We assessed the host-use pattern of the sponge-endosymbiotic bivalve Vulsella vulsella and its demographic consequences in an inland sea in Okinawa Island, Japan. Vulsella vulsella utilized only one massive globular sponge species Spongia sp. as a host, and no Spongia sp. without V. vulsella were found. Individual sponges contained 9–248 live bivalves and 0–222 dead bivalves. The densities of live and dead bivalves in individual sponges were approximately constant irrespective of sponge size, indicating that available space is very scarce inside each sponge. The size distribution of bivalves was skewed to small, young individuals less than 30 mm in shell height, although the estimated largest possible size was 106 mm. The bivalve population at each sampling date was composed of three yearly cohorts, and recruitment of juveniles occurred in the summer. The bivalves became sexually mature as males within one year after recruitment and changed sex from male to female as they grew. The size and sex distributions of the bivalve were largely similar among sponges regardless of sponge size, suggesting that the recruitment, growth, longevity, and sex change of the bivalve were strictly regulated, probably by the high water temperature and strong waves generated by typhoons in summer months.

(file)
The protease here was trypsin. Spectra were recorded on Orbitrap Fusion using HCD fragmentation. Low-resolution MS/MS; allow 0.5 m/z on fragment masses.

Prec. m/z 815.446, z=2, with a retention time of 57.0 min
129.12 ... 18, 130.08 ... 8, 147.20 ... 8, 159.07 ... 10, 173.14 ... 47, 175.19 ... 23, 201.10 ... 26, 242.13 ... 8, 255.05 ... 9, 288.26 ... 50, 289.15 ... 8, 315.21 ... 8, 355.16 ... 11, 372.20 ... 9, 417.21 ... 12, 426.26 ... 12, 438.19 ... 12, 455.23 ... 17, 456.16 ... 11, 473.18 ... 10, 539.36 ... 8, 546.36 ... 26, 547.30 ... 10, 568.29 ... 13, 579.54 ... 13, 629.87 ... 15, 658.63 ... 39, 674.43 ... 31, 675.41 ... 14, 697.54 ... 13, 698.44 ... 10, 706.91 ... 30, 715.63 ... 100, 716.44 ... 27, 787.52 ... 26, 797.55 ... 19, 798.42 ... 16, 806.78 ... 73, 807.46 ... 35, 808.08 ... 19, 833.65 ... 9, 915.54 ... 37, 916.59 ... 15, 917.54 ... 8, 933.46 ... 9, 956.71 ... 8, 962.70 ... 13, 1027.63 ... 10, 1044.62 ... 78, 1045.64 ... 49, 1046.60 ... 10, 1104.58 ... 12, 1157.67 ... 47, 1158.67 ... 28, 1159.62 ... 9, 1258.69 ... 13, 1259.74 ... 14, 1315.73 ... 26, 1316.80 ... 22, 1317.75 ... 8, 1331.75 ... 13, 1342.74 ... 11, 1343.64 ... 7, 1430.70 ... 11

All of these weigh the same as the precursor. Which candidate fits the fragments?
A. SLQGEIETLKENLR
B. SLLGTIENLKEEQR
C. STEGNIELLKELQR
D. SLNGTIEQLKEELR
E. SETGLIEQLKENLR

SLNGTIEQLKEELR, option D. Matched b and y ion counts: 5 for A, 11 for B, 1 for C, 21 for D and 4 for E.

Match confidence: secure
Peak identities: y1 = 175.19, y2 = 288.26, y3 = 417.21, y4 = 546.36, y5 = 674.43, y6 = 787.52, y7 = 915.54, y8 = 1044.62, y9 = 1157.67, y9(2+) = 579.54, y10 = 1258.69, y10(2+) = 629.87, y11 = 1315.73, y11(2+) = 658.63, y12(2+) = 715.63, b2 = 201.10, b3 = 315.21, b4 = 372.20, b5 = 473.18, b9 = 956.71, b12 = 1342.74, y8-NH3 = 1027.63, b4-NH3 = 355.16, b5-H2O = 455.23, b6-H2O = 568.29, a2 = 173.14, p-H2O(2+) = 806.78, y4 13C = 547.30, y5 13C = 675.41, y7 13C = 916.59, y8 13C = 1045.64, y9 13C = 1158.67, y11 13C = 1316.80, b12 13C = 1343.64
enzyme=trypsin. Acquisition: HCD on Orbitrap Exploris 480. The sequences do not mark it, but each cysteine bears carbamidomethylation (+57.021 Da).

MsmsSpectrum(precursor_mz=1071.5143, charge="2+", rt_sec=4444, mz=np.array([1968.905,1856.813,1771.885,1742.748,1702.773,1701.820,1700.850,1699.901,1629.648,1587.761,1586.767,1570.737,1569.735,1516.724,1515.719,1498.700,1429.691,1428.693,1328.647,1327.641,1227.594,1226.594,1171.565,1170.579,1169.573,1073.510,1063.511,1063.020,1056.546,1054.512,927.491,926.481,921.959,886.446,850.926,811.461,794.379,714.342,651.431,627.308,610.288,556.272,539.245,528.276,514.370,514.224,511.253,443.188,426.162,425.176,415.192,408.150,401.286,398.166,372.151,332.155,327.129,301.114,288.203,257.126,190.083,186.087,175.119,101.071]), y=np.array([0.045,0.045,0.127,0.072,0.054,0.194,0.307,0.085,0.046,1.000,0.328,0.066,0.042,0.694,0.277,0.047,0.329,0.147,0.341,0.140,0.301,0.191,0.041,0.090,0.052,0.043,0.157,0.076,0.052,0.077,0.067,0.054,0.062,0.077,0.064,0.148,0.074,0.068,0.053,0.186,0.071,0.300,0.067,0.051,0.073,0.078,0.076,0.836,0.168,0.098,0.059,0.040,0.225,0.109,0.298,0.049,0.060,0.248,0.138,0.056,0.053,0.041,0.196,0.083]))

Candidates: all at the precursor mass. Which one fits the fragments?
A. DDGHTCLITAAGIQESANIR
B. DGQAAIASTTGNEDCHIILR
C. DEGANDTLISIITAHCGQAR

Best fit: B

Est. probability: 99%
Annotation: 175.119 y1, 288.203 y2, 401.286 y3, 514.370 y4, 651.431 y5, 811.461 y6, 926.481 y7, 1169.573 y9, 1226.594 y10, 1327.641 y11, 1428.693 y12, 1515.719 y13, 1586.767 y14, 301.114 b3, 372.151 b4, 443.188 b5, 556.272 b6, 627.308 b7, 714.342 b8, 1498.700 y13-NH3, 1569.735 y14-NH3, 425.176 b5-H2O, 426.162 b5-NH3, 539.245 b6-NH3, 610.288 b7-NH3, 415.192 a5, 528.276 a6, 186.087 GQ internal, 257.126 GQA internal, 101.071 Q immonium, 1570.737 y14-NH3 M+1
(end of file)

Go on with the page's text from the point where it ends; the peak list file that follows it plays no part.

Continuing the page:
You have requested a machine translation of selected content from our databases. This functionality is provided solely for your convenience and is in no way intended to replace human translation. Neither BioOne nor the owners and publishers of the content make, and they explicitly disclaim, any express or implied representations or warranties of any kind, including, without limitation, representations and warranties as to the functionality of the translation feature or the accuracy or completeness of the translations.
Translations are not retained in our system. Your use of this feature and the translations is subject to all use restrictions contained in the Terms and Conditions of Use of the BioOne website.
Vol. 29 • No. 9